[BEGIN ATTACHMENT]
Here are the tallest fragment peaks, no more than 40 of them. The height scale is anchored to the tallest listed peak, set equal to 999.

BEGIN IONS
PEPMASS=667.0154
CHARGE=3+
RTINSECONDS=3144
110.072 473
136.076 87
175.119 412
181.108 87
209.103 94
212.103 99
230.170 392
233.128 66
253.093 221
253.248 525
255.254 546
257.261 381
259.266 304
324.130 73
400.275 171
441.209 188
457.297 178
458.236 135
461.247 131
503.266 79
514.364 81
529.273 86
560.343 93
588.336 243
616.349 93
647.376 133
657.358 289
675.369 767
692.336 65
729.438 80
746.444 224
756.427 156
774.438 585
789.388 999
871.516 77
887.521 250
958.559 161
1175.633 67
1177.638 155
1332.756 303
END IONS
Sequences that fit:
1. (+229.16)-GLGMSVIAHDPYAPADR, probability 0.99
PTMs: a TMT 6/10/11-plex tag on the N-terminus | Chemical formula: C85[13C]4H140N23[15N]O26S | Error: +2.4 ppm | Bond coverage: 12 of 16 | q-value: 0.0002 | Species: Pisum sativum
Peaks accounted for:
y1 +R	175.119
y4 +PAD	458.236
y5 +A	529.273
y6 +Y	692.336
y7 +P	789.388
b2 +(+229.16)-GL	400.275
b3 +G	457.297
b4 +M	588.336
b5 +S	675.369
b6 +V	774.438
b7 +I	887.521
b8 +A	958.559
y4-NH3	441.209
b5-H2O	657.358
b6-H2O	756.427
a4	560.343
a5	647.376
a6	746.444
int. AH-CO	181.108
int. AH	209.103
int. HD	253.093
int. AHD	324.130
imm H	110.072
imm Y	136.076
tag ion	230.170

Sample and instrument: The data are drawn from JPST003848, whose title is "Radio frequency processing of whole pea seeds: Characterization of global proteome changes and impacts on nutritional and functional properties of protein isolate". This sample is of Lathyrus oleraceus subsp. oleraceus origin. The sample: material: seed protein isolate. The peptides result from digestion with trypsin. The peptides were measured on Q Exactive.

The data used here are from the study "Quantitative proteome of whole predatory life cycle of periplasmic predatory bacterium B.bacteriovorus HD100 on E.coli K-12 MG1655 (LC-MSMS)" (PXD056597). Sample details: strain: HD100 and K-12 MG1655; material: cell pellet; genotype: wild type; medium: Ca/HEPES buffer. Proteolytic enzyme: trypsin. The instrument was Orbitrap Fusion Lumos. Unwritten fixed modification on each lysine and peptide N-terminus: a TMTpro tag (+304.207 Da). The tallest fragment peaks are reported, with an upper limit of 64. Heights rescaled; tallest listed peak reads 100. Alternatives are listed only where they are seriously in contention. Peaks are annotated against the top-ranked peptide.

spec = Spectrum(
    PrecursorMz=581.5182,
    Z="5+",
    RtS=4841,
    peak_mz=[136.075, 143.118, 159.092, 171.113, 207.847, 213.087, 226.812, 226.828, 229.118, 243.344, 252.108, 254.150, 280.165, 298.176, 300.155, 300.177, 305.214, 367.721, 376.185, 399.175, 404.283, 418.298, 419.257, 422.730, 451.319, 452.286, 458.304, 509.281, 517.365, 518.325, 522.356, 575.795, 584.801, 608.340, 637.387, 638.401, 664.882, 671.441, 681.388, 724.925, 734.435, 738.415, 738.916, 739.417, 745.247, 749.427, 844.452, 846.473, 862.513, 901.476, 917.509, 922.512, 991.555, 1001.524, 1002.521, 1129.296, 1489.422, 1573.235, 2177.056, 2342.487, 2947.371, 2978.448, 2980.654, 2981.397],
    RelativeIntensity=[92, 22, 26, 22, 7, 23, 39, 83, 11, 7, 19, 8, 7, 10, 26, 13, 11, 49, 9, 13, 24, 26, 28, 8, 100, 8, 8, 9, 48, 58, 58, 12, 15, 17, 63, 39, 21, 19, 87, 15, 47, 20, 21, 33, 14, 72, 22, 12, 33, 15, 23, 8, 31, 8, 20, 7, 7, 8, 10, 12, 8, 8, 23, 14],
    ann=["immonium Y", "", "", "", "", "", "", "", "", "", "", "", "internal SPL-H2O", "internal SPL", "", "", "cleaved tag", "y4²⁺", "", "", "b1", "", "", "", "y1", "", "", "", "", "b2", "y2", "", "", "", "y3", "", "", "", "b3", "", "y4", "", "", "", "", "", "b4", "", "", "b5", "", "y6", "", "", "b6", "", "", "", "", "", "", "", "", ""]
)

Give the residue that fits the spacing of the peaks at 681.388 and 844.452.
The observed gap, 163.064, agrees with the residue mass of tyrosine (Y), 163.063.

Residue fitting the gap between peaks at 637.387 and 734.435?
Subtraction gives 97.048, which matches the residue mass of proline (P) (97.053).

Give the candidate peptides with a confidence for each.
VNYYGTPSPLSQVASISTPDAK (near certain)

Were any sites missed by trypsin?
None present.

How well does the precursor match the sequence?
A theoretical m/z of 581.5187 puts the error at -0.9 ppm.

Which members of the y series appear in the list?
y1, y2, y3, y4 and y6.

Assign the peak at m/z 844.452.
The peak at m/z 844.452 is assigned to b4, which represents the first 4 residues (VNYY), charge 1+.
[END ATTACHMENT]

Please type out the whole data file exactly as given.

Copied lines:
Here are the tallest fragment peaks, no more than 40 of them. The height scale is anchored to the tallest listed peak, set equal to 999.

BEGIN IONS
PEPMASS=667.0154
CHARGE=3+
RTINSECONDS=3144
110.072 473
136.076 87
175.119 412
181.108 87
209.103 94
212.103 99
230.170 392
233.128 66
253.093 221
253.248 525
255.254 546
257.261 381
259.266 304
324.130 73
400.275 171
441.209 188
457.297 178
458.236 135
461.247 131
503.266 79
514.364 81
529.273 86
560.343 93
588.336 243
616.349 93
647.376 133
657.358 289
675.369 767
692.336 65
729.438 80
746.444 224
756.427 156
774.438 585
789.388 999
871.516 77
887.521 250
958.559 161
1175.633 67
1177.638 155
1332.756 303
END IONS
Sequences that fit:
1. (+229.16)-GLGMSVIAHDPYAPADR, probability 0.99
PTMs: a TMT 6/10/11-plex tag on the N-terminus | Chemical formula: C85[13C]4H140N23[15N]O26S | Error: +2.4 ppm | Bond coverage: 12 of 16 | q-value: 0.0002 | Species: Pisum sativum
Peaks accounted for:
y1 +R	175.119
y4 +PAD	458.236
y5 +A	529.273
y6 +Y	692.336
y7 +P	789.388
b2 +(+229.16)-GL	400.275
b3 +G	457.297
b4 +M	588.336
b5 +S	675.369
b6 +V	774.438
b7 +I	887.521
b8 +A	958.559
y4-NH3	441.209
b5-H2O	657.358
b6-H2O	756.427
a4	560.343
a5	647.376
a6	746.444
int. AH-CO	181.108
int. AH	209.103
int. HD	253.093
int. AHD	324.130
imm H	110.072
imm Y	136.076
tag ion	230.170

Sample and instrument: The data are drawn from JPST003848, whose title is "Radio frequency processing of whole pea seeds: Characterization of global proteome changes and impacts on nutritional and functional properties of protein isolate". This sample is of Lathyrus oleraceus subsp. oleraceus origin. The sample: material: seed protein isolate. The peptides result from digestion with trypsin. The peptides were measured on Q Exactive.

The data used here are from the study "Quantitative proteome of whole predatory life cycle of periplasmic predatory bacterium B.bacteriovorus HD100 on E.coli K-12 MG1655 (LC-MSMS)" (PXD056597). Sample details: strain: HD100 and K-12 MG1655; material: cell pellet; genotype: wild type; medium: Ca/HEPES buffer. Proteolytic enzyme: trypsin. The instrument was Orbitrap Fusion Lumos. Unwritten fixed modification on each lysine and peptide N-terminus: a TMTpro tag (+304.207 Da). The tallest fragment peaks are reported, with an upper limit of 64. Heights rescaled; tallest listed peak reads 100. Alternatives are listed only where they are seriously in contention. Peaks are annotated against the top-ranked peptide.

spec = Spectrum(
    PrecursorMz=581.5182,
    Z="5+",
    RtS=4841,
    peak_mz=[136.075, 143.118, 159.092, 171.113, 207.847, 213.087, 226.812, 226.828, 229.118, 243.344, 252.108, 254.150, 280.165, 298.176, 300.155, 300.177, 305.214, 367.721, 376.185, 399.175, 404.283, 418.298, 419.257, 422.730, 451.319, 452.286, 458.304, 509.281, 517.365, 518.325, 522.356, 575.795, 584.801, 608.340, 637.387, 638.401, 664.882, 671.441, 681.388, 724.925, 734.435, 738.415, 738.916, 739.417, 745.247, 749.427, 844.452, 846.473, 862.513, 901.476, 917.509, 922.512, 991.555, 1001.524, 1002.521, 1129.296, 1489.422, 1573.235, 2177.056, 2342.487, 2947.371, 2978.448, 2980.654, 2981.397],
    RelativeIntensity=[92, 22, 26, 22, 7, 23, 39, 83, 11, 7, 19, 8, 7, 10, 26, 13, 11, 49, 9, 13, 24, 26, 28, 8, 100, 8, 8, 9, 48, 58, 58, 12, 15, 17, 63, 39, 21, 19, 87, 15, 47, 20, 21, 33, 14, 72, 22, 12, 33, 15, 23, 8, 31, 8, 20, 7, 7, 8, 10, 12, 8, 8, 23, 14],
    ann=["immonium Y", "", "", "", "", "", "", "", "", "", "", "", "internal SPL-H2O", "internal SPL", "", "", "cleaved tag", "y4²⁺", "", "", "b1", "", "", "", "y1", "", "", "", "", "b2", "y2", "", "", "", "y3", "", "", "", "b3", "", "y4", "", "", "", "", "", "b4", "", "", "b5", "", "y6", "", "", "b6", "", "", "", "", "", "", "", "", ""]
)

Give the residue that fits the spacing of the peaks at 681.388 and 844.452.
The observed gap, 163.064, agrees with the residue mass of tyrosine (Y), 163.063.

Residue fitting the gap between peaks at 637.387 and 734.435?
Subtraction gives 97.048, which matches the residue mass of proline (P) (97.053).

Give the candidate peptides with a confidence for each.
VNYYGTPSPLSQVASISTPDAK (near certain)

Were any sites missed by trypsin?
None present.

How well does the precursor match the sequence?
A theoretical m/z of 581.5187 puts the error at -0.9 ppm.

Which members of the y series appear in the list?
y1, y2, y3, y4 and y6.

Assign the peak at m/z 844.452.
The peak at m/z 844.452 is assigned to b4, which represents the first 4 residues (VNYY), charge 1+.